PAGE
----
One relatively minor issue which I am not able to figure out is whether RBI intends CDS to be used to hedge loans and not only bonds. The report clearly states that only bonds can be reference obligations for CDS, but it is silent on whether loans can be deliverable obligations. Some parts of the report appeared to be deliberately written vaguely to allow loans to be hedged. For example, “The users can buy CDS for amounts not higher than the face value of credit risk held by them” (Paragraph 2.7.6(i) page 19). That would allow loans to be hedged, and what is deliverable would presumably be decided by the Determination Committee which can be counted on to go with the banks on this issue. Whether loans can be hedged is not terribly important, but if the intention is to permit it, why not say so explicitly?

Coming back to the important prudential issue, I believe that India needs a CDS market, but I am concerned that a CDS market as proposed by the RBI would create more systemic risks than it would eliminate. If these are the only terms on which a CDS market can be had, it would be better for the country that we do not create such a market at all.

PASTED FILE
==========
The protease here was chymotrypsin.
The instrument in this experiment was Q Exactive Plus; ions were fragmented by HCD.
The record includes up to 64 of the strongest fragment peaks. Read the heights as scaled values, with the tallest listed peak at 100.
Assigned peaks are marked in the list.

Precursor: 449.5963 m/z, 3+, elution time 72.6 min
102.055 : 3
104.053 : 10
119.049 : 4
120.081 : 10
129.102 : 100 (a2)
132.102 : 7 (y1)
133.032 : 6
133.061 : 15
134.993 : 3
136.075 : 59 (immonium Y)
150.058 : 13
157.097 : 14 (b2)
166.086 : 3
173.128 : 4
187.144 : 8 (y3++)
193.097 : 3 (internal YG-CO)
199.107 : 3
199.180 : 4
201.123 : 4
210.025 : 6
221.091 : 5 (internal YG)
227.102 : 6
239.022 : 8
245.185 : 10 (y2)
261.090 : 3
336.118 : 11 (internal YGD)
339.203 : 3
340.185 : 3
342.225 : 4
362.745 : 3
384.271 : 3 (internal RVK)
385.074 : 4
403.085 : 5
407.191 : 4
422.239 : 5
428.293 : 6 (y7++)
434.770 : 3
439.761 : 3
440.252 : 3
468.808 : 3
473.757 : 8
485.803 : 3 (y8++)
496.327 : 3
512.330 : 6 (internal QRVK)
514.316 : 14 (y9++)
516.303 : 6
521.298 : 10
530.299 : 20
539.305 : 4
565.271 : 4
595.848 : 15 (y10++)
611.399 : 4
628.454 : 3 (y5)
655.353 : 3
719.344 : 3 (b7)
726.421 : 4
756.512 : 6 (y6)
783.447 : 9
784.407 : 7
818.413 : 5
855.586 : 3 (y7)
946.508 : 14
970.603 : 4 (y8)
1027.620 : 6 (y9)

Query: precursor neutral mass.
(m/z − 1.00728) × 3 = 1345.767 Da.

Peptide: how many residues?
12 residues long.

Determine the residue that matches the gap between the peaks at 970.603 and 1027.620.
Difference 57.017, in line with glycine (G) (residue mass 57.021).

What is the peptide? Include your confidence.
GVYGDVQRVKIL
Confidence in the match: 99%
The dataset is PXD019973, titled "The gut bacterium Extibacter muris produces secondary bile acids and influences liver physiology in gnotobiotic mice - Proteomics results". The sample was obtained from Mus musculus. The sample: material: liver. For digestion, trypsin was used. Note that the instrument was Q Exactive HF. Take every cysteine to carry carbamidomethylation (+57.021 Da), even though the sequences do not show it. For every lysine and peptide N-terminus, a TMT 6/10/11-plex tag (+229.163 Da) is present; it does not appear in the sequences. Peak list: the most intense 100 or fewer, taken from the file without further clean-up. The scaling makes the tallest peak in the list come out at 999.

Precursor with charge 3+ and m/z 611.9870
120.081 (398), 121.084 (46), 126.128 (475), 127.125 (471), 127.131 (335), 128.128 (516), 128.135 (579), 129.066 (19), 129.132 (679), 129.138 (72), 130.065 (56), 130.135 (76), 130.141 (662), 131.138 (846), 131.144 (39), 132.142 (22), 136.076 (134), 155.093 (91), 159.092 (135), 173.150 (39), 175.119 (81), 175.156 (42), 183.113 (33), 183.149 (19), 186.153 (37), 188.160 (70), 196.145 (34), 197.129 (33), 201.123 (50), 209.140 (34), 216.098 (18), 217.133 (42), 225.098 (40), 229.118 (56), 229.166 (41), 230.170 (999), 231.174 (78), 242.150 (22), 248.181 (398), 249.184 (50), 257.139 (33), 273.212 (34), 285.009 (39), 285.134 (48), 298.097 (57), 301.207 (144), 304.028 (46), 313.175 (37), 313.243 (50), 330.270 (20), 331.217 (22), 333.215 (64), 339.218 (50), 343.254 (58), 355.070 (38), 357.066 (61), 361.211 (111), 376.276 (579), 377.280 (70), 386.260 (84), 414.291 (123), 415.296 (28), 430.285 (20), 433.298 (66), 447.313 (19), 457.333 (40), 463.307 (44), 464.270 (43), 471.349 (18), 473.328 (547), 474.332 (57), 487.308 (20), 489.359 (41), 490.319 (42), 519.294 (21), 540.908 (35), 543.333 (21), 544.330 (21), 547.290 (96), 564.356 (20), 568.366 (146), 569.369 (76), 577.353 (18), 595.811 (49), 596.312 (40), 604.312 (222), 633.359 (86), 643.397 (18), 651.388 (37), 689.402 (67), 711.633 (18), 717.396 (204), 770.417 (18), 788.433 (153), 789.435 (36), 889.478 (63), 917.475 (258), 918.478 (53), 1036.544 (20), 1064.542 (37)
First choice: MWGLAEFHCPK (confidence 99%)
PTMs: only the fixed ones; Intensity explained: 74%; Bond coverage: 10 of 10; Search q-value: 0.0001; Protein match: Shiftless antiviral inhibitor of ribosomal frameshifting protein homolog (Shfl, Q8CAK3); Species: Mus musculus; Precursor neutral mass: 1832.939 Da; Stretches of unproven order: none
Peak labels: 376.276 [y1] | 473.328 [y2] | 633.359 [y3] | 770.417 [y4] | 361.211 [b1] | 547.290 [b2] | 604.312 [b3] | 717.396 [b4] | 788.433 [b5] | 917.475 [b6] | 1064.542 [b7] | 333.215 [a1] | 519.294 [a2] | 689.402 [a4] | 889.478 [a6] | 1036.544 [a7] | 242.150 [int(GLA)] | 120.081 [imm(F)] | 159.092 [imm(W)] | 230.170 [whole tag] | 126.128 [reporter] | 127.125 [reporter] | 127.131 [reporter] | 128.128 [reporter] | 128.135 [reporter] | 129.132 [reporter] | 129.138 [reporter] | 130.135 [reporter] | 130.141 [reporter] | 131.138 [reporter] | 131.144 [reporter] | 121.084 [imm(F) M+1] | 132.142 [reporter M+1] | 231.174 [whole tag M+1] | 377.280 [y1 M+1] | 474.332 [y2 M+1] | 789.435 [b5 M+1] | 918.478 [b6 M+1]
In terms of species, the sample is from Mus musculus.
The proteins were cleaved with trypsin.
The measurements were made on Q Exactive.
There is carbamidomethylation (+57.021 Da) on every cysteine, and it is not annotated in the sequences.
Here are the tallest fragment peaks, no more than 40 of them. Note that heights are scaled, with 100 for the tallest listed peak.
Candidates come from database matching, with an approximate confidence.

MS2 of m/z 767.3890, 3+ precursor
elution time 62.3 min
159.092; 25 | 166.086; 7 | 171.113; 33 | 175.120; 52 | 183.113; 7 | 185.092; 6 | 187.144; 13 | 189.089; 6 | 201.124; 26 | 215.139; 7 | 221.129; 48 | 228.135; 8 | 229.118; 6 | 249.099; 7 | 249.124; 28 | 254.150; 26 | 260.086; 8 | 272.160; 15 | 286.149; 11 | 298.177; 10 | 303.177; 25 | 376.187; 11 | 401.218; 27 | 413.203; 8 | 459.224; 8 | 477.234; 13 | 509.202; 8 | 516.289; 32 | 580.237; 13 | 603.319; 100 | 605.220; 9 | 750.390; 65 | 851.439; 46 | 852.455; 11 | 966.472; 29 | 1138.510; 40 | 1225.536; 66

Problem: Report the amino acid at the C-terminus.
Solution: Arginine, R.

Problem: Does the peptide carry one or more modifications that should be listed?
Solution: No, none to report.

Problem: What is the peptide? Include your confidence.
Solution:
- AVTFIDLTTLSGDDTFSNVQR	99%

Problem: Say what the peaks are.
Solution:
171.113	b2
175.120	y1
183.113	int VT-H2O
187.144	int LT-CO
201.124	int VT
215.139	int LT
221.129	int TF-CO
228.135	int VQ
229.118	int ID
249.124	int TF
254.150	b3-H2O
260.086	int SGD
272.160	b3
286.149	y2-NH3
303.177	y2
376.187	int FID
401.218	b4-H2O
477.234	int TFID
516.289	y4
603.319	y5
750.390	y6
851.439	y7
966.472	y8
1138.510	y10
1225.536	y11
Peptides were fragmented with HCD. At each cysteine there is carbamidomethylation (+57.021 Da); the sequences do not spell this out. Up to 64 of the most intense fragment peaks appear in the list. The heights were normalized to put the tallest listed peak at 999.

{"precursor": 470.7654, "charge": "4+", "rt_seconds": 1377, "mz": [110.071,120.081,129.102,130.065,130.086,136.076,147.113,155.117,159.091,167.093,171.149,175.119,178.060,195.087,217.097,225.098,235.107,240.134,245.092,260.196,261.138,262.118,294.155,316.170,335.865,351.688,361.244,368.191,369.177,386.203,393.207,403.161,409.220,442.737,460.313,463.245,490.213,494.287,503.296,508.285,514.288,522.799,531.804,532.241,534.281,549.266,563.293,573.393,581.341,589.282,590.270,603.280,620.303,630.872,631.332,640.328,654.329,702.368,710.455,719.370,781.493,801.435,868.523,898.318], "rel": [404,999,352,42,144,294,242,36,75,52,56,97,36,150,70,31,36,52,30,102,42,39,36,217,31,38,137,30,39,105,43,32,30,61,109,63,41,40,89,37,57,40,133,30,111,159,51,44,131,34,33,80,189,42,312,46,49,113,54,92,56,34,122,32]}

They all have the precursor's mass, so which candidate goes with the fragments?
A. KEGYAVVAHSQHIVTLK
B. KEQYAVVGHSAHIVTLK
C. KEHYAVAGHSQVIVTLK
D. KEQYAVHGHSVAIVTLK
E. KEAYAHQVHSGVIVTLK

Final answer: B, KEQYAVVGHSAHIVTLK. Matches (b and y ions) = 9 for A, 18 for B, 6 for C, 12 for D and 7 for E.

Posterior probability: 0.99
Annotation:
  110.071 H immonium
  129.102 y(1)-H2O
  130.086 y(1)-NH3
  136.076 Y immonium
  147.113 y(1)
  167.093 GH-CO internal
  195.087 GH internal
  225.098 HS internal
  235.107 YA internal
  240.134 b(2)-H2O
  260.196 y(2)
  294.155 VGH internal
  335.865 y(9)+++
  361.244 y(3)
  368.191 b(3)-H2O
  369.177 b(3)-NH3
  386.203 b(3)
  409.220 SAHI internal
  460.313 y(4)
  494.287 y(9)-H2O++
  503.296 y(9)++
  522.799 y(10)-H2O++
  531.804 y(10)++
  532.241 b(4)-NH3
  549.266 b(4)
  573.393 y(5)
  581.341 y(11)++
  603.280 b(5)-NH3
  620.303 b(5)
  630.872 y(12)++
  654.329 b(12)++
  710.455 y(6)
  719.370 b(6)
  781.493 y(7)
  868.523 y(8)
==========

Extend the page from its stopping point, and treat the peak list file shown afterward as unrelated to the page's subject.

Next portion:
Posted at 21:11 on Mon, 09 Aug 2010     View/Post Comments (2)     permanent link


Criticism of monetary policy

There has been a lively debate in India on senior central bank officials criticizing monetary policy decisions in which they may have participated. This debate has tended to focus on the harm that such alleged indiscreetness can do, while I think the important question is how to design the conduct of monetary policy in a manner where open debate does not cause harm.

Consider this passage in a paper last month by a member of the US FOMC that decides monetary policy in that country: